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Quick Lit: October 2020 (Part 1)


After staying on top of reviews this year, I dropped the ball a little bit in November. I never posted my October mini reviews! So, it's time to catch up before the end of the year. I read 15 books in October, and I'm reviewing six of them in today's post (Part 1) and nine in tomorrow's (Part 2). I had a great reading month – four books are strong contenders for my top ten of 2020! If you enjoy mini reviews, check out this feature at Modern Mrs. Darcy.


ANXIOUS PEOPLE BY FREDRIK BACKMAN* – I love Backman's writing, and his latest release is no exception. His storytelling is so unique. If I were given a sample of his writing without his name attached, I think I'd be able to attribute it to him. As with all of his novels, the characters in this one were so vibrant and memorable. When reading Backman, you know that every single person has a story, no matter how long they spend on the page. He's so attuned to humanity, in all its beauty and brokenness. This one took me a few chapters to get into, but I was soon hooked and couldn't put it down. I loved all the foreshadowing and subtle references to the twists and turns to come. It felt like a puzzle slowly falling into place, and I'm So Obsessed With It.

THE BRUTAL TELLING BY LOUISE PENNY – After reading the previous book, I was pretty convinced this series wasn't for me. If I hadn't bought them all, I probably would have quit. I took them off my TBR on Goodreads but kept the books on my shelf. Then, I got the urge to pick up this one in October. I borrowed the audio from the library, and it was love at first listen. I've always enjoyed Penny's writing and Inspector Gamache himself, but I don't love many of the other characters. While that hasn't totally changed, listening to this book made me more invested in Gamache and his detectives! The mystery was intriguing, and it made me want to continue the series. I don't know if it was lowered expectations, the audio, the timing or a mix of all three things, but I So Enjoyed It.

THE EXILES BY CHRISTINA BAKER KLINE – I had good memories of Kline's Orphan Train and was so intrigued by this cover + summary that I started The Exiles with high hopes. It gets off to an interesting start, and I appreciated that it focused on an aspect of history that was unfamiliar to me. Unfortunately, however, it was a disappointing read overall. It completely lacked in character development! I wasn't invested in anyone and felt like I was just watching the characters move from scene to scene with no real purpose. The way it switched between characters was disjointed, and I had some issues with the way Mathinna's story was handled. For me, this was the type of historical fiction that was clearly well researched but boring and lacking emotional nuance. I was So Okay With It.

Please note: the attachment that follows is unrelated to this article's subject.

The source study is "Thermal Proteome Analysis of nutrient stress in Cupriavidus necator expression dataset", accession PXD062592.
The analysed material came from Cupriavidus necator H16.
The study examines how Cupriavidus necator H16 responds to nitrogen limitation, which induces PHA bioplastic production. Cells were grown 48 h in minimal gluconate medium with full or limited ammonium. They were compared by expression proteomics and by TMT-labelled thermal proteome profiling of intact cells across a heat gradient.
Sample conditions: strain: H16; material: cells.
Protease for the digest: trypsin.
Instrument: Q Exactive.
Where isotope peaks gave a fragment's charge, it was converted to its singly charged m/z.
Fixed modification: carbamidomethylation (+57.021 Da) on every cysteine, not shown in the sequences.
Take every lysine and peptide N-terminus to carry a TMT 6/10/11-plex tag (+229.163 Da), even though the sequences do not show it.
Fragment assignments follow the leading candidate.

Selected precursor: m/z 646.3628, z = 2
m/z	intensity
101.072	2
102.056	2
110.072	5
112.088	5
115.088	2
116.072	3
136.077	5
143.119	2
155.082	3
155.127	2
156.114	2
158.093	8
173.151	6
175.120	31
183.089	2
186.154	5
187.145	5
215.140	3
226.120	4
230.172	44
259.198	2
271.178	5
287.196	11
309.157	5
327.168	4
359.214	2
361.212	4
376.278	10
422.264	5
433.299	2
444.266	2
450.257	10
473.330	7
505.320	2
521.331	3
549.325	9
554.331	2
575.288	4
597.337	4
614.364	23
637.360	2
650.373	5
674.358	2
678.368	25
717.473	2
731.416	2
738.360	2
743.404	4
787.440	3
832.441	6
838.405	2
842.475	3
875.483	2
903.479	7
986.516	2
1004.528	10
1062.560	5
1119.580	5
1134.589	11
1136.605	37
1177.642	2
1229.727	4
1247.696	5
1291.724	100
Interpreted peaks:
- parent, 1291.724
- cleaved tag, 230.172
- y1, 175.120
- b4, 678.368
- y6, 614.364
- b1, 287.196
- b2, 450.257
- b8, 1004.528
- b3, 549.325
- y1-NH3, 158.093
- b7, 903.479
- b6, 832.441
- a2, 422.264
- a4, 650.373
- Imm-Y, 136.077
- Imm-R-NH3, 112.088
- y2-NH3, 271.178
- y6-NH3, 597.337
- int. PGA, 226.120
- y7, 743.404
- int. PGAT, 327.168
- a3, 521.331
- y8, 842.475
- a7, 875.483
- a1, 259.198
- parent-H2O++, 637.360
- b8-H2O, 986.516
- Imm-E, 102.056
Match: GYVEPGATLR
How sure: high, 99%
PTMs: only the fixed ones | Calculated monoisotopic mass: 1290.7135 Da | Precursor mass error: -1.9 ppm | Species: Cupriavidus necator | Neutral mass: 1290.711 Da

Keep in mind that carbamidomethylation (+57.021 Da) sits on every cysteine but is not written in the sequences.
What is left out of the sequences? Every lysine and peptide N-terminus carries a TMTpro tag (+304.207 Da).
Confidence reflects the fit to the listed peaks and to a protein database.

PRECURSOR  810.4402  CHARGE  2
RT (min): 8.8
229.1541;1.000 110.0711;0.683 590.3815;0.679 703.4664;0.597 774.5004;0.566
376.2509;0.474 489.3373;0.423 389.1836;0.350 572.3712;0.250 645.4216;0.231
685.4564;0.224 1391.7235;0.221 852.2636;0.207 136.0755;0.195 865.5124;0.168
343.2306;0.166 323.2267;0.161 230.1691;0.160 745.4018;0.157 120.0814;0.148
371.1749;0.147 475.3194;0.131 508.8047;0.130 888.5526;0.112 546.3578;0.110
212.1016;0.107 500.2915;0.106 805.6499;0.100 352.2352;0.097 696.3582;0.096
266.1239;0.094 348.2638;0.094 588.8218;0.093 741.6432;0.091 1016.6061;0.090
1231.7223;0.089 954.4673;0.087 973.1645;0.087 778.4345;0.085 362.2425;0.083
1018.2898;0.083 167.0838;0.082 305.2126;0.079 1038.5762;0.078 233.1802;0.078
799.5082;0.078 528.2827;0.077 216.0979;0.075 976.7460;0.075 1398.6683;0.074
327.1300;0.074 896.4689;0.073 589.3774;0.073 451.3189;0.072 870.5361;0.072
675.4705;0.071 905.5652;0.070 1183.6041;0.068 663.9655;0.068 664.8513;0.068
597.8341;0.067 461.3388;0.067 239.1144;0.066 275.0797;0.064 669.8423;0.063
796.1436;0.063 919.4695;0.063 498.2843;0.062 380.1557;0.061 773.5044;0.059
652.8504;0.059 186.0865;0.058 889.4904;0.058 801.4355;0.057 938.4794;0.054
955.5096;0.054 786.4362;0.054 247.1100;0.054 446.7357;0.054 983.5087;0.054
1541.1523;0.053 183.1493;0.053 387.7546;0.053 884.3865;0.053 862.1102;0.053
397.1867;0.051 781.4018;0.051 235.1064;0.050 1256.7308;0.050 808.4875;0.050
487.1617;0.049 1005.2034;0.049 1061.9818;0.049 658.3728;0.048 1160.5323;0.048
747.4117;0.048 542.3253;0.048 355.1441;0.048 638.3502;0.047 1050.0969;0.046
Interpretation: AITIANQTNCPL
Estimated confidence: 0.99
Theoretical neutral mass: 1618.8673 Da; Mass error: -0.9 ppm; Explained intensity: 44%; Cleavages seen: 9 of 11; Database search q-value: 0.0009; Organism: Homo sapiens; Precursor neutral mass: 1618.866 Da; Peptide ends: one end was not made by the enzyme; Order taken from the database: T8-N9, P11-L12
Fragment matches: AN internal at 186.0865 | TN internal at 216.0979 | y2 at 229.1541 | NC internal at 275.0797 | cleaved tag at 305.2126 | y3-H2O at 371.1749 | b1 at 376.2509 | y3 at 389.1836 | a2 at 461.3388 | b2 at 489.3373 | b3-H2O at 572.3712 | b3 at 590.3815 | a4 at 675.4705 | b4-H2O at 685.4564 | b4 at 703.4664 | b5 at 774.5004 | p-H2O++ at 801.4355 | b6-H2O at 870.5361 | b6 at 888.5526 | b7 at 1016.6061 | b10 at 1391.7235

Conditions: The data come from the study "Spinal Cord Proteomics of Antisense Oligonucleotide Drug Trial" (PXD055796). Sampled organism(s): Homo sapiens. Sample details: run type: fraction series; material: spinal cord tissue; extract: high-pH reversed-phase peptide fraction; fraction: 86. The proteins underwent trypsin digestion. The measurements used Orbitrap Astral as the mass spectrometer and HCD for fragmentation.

BETTY BY TIFFANY MCDANIEL – What a heartbreaking, gorgeous story that I'll be thinking about for a long time. This will definitely be on my Best of 2020 list! Based on the author's mother's childhood, Betty has a strong voice and unforgettable heroine. With the kind of writing you want to savor, I found myself marveling at the vivid storytelling and imagery. It's a heavy read due to the trauma that occurs within this family, but there's love and hope in there, too. I appreciated my sister's review and her warning to me about some of the content. It was an emotional gut punch! Set in the foothills of Appalachia, this is the kind of book where the setting feels like its own character. I loved pretty much everything about it, and I'm So Obsessed With It.

MISS AUSTEN BY GILL HORNBY – I can't resist anything associated with Jane Austen. I go into these types of books with both high expectations (because you better deliver if you're going to reference my favorite author) and low (because I've read so many mediocre books invoking Austen in some way). I am happy to report that this one delighted me! It's the type of Austen-inspired fiction that I love – original, warm and witty, and feeling true to the time period. It helped that it was from Cassandra's perspective, something that I don't think I've encountered before. I loved how Hornby wove historical fact in with her fictional story, and I was impressed with the version of the past she'd imagined. Listening to it on audio, with narrator Juliet Stevenson, solidified its So Loved It status.

THE RURAL DIARIES BY HILARIE BURTON MORGAN –  I didn't watch One Tree Hill and don't have strong feelings for Hilarie Burton or her husband, Jeffrey Dean Morgan. But there was something about the idea of buying a farm in upstate New York that intrigued me, so I decided to read this book. While it was interesting for a celebrity memoir, it lacked a strong narrative and ended abruptly. I enjoyed the small town community and farm setting, but the writing needed better editing. The way the recipes and things were inserted disrupted the flow of the book. And honestly, I just couldn't get past the fact that this isn't really a representation of rural life. It's more rich people buying land and a candy store. I was So Okay With It. (And Jeffrey Dean Morgan seems like a piece of work...)

Check back for Part 2 tomorrow!

*I received a copy of this book from the publisher for review consideration. This did not affect my opinion of the book or my review.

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